• I connect the 3rd and 5th curve end (counted from above on the left) with the 4th curve end as a center with a semicircle (in cyan)
  • I connect the 1st and 3rd curve end (counted from the middle) with the 2nd curve end as a center with a semicircle (in green)
  • I continue with three other semicircles (in green) in parallel distance
  • The last three semicircles (in brown) have as center the first curve end below the intersection of the two blue auxiliary lines
  • Three semicircles have in common an already “occupied” curve end point: the 3rd and 5th from the left on top, the 3rd from the right below
  • Eight arcs on the left side of a common line and seven arcs on the right side of it generate the “Berlin Labyrinth”
  • The “fontanel” as an empty space is relatively big

The relationship to a classical labyrinth is yet not so good to recognize. But you may still guess that it could be a labyrinth.

Another figure from Weidner’s script fits better:

The Near East clay tablet VAT 9560

The Near East clay tablet VAT 9560

There are two entrances / exits and four turning points.

In the graphic we look at every way separately:

Graphics of the Near-East clay tablet VAT 9560

Graphics of the Near-East clay tablet VAT 9560

Though the alignment of the turning path is spiral-shaped, nevertheless, it is no double spiral. The circuits swing about two turning points. One time directly and another time embedded around the turning point of the other way. Two circuits of a path thereby also run side by side. In the middle the paths meet and are connected through a meander with each other. One path is leading in and one out.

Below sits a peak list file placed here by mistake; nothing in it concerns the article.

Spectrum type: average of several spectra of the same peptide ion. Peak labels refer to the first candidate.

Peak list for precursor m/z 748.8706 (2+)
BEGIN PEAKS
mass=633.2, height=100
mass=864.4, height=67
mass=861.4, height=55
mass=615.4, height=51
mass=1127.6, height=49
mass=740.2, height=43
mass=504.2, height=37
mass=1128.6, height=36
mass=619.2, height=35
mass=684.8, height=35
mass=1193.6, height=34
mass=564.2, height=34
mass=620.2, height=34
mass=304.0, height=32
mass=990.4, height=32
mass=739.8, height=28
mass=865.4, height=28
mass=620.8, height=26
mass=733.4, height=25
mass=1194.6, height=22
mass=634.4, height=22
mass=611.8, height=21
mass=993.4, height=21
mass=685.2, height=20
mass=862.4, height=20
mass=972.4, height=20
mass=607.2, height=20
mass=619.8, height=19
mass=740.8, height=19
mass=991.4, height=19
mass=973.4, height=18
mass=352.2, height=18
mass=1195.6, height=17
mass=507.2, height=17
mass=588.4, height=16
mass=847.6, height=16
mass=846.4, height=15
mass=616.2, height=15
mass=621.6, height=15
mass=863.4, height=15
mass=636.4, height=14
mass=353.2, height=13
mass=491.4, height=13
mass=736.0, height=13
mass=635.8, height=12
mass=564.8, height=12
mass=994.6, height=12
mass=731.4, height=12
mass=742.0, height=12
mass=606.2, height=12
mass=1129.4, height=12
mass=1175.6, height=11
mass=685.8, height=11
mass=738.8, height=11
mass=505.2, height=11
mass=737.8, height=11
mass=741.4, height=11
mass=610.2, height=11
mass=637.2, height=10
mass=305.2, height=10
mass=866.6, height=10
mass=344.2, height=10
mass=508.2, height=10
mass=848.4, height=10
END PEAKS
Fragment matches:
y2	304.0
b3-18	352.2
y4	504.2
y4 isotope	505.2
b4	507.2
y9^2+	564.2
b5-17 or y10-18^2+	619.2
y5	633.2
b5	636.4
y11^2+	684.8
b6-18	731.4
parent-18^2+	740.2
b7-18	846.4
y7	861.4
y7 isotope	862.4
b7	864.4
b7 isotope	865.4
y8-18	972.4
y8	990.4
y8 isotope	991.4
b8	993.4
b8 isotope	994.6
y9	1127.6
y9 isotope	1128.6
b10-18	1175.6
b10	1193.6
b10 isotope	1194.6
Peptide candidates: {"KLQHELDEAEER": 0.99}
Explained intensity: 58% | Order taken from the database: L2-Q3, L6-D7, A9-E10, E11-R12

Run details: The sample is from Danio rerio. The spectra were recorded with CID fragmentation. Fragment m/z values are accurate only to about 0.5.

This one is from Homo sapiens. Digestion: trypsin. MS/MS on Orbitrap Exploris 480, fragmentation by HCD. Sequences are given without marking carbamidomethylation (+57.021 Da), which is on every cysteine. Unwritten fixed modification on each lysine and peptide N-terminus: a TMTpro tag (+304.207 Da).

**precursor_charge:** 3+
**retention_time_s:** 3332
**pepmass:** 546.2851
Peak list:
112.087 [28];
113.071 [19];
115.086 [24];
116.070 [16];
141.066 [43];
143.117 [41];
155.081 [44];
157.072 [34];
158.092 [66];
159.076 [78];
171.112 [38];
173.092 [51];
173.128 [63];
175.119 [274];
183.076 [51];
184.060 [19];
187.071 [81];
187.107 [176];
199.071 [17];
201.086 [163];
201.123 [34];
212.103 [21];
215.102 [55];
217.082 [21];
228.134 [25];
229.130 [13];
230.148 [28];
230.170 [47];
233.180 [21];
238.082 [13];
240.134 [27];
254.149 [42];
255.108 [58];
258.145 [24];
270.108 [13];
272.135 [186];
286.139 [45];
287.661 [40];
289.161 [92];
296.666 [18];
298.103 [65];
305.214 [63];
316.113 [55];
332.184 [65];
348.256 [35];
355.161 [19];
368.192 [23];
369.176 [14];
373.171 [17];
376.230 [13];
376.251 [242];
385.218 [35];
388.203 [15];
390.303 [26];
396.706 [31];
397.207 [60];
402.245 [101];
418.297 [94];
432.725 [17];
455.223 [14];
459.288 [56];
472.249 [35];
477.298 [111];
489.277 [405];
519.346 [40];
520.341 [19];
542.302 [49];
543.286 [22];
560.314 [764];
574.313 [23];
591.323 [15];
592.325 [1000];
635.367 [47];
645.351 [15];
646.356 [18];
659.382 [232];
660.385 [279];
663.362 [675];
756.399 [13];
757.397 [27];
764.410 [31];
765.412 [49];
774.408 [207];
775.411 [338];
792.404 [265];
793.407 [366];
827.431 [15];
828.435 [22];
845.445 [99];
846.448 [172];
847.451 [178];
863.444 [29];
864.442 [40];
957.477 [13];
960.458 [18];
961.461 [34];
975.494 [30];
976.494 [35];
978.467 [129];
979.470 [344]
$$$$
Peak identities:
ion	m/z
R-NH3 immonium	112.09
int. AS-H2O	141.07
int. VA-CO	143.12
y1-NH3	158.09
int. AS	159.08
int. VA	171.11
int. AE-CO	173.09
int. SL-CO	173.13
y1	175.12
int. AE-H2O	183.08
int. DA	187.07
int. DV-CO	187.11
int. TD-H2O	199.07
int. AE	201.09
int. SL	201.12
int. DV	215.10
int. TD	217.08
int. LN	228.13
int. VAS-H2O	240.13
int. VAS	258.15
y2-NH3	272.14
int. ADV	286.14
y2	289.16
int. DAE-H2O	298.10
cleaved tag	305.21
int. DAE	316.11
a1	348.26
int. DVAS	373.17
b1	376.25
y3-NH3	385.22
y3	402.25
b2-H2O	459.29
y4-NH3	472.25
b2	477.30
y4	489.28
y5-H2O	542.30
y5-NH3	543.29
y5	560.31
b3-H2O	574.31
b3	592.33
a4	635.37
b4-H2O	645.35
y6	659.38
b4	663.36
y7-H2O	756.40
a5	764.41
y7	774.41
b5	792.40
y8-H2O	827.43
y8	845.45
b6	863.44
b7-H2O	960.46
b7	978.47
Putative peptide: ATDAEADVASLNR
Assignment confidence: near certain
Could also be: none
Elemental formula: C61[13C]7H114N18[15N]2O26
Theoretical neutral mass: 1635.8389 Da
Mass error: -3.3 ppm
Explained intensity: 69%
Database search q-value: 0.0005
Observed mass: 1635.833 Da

Every path for itself looks like a labyrinth. Hence, we have two labyrinths intertwined together who are connected through a meander. The paths are unequivocal and purposeful, change commuting the direction and have no branchings or dead ends. They fill out the whole interior and must be followed entirely. All that what Hermann Kern demands for a labyrinth.

Following the path in a Babylonian visceral labyrinth in a geometrically correct shape:

Ariadne's thread in a Babylonian visceral labyrinth

Ariadne’s thread in a Babylonian visceral labyrinth

Following the “walls” in a geometrically correct drawing:

The Babylonian visceral labyrinth

The Babylonian visceral labyrinth

This labyrinth has even a seed pattern. Who finds it? (More about that in a later posting).

There is no end of the path in a clearly defined center as we now (in the Western world) are accustomed. It is a path not leading to a center, but through it. It shows a quite different meaning of the labyrinth. It comes from a quite different culture and served other purposes. It matches rather the motto: The way is the aim.
Even if we do not recognize that as a “full-value” labyrinth, one must see it as a precursor of the “true” labyrinth.
We have two paths in the Baltic Wheel. The Wunderkreis of Kaufbeuren has even a branching and a meander in the middle. We accept, in the meantime, also other creations as walk-through or processional labyrinths.

However, I have found in Weidner’s script something else very interesting: A visceral labyrinth with only one way ending in a center. It can be drawn with a already known seed pattern. More about that in a later posting.

… To be continued

Further Links

More information about the Babylonian clay tablets can be found in an excellent article from Richard Myers Shelton in Jeff Sawards Caerdroia 42 (March 2014).